Once we arrived at our location, which I would love to share with you but I have no idea where I was, we bundled up and climbed a treacherous set of steps to a “blind”. That was my second lesson of the day. While “blind” could have easily been referring to the blinding rain that was whipping my spoiled self raw, a blind is also a shelter designed for concealing hunters – it is shielded from the site of wildlife and blends into the natural landscape.

Once in the blind, we settled in and waited. Time can pass really slowly if you aren’t really interested in the show. But I was soaking it all in. The smell of the rain was intoxicating. What I witnessed was narrated by my guide in a hushed voice – an irony in itself – as I was huddled there with a great hunter and wildlife expert dressed in camouflage from head to toe (seriously his boots were camo!).

As if on cue, the rain slowed and the parade began. A mesmerizing procession of eighteen turkeys – gobblers and hens – slowly made their march right in front of us. For a girl whose only turkey sightings have been in November, this was nirvana.

As the skies lit up with lightening and the thunder boomed, we were back in the truck – Mother
Nature’s performance had come to end. I can’t wait until next time!

P.S. Punxsutawney Phil did see his shadow. So, I guess the battle of the North and South rages on!

Inhabiting the Soul of Things

January 29, 2006

There are two key benefits to 70 degree days in January - one, bragging to the folks back home and two, sitting out in the sun with a good book. Anticipating the heat wave of the past week, I headed to the Bluffton Library last Saturday to get my library card.

The librarians could not have been more helpful – and the Southern charm of the Bluffton Library was somewhat remarkable. I can honestly say that the architecture of a library has never struck me as unique. (Probably because most libraries are cinder block towers.) But, Bluffton did it right.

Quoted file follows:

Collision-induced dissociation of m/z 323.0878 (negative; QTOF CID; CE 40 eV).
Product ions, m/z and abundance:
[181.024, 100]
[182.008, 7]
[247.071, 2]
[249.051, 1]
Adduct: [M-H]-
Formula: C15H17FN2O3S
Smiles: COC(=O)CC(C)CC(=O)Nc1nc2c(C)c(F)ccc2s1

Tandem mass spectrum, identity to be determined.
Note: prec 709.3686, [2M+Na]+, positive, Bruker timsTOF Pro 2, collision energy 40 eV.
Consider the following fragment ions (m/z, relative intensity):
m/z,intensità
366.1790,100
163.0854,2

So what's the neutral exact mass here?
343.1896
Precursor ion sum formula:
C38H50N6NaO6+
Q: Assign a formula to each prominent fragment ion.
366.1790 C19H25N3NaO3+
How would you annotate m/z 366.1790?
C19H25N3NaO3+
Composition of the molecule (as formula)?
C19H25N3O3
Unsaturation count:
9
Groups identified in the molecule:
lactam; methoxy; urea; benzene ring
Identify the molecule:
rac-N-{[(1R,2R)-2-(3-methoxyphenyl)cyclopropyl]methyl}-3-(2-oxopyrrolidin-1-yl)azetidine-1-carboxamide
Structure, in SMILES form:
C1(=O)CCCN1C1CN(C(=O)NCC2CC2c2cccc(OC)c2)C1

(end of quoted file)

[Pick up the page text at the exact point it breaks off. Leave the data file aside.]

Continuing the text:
In just a few minutes I was official and in search of a good book. I wandered somewhat aimlessly, not really sure what I was looking for. I had no author or genre in mind. Honestly, I was simply looking at the bindings for inspiration. And then it hit me – Pat Conroy.

I have been silently reminding myself for months that I needed to read Conroy’s works. (While at the same time avoiding Prince of Tides showings on HBO – so the movie wouldn’t ruin the book.)

I had never come across his books before – I tend to find an author I love and read everything they have written. Conroy’s books never fell into my lap. Now though, as a resident of the Lowcountry, I thought this was the perfect place to start.

To describe our growing up in the Lowcountry of South Carolina, I would have to take you to the marsh on a spring day, flush the great blue heron from its silent occupation, scatter marsh hens as we sink to our knees in mud, open you an oyster with a pocket knife and feed it to you from the shell and say, “There. That taste. That’s the taste of my childhood.” - The Prince of Tides

I selected The Prince of Tides and by early afternoon I was hooked. Talk about painting a picture with words. Conroy’s vivid imagery of the Lowcountry makes me thirsty for insider knowledge on growing up in this remarkable region. While his stories are fiction, he weaves his tale around his own experience of being raised in our backyard.

In his Memories of an Island in South Carolina Conroy tells us, “Because I came to Beaufort County when I was a boy, my novels all smell of seawater. I watch things closely here, and I try to get the details right. I write about the great salt marshes and pretend I am that marsh. I do the same with the ocean, the horseshoe crab, the flock of brown pelicans, the beach-strewn kelp, the half-eaten stingray. I try to inhabit the soul of things, before I write about them, the way my mother taught me.”

I am only half way through the 567 pages (wow, they don’t write ‘em like they used – The Prince of Tides was published 20 years ago) but I am already looking forward to my next Conroy novel.

I was born and raised on a Carolina sea island, and I carried the sunshine of the Lowcountry, inked in dark gold, on my back and shoulders.

Did you get you your library card yet?

Paying it Forward

January 22, 2006

My apologies for the deviation from my typical column. I’m writing this from an uncomfortable airplane seat as I fly across the country on my way back from a long weekend in Vegas. Up until a few minutes ago, I thought I may never see Bluffton again. It was a bumpy take-off, an even bumpier ascent, and suffice it to say the Dramamine is not working so well.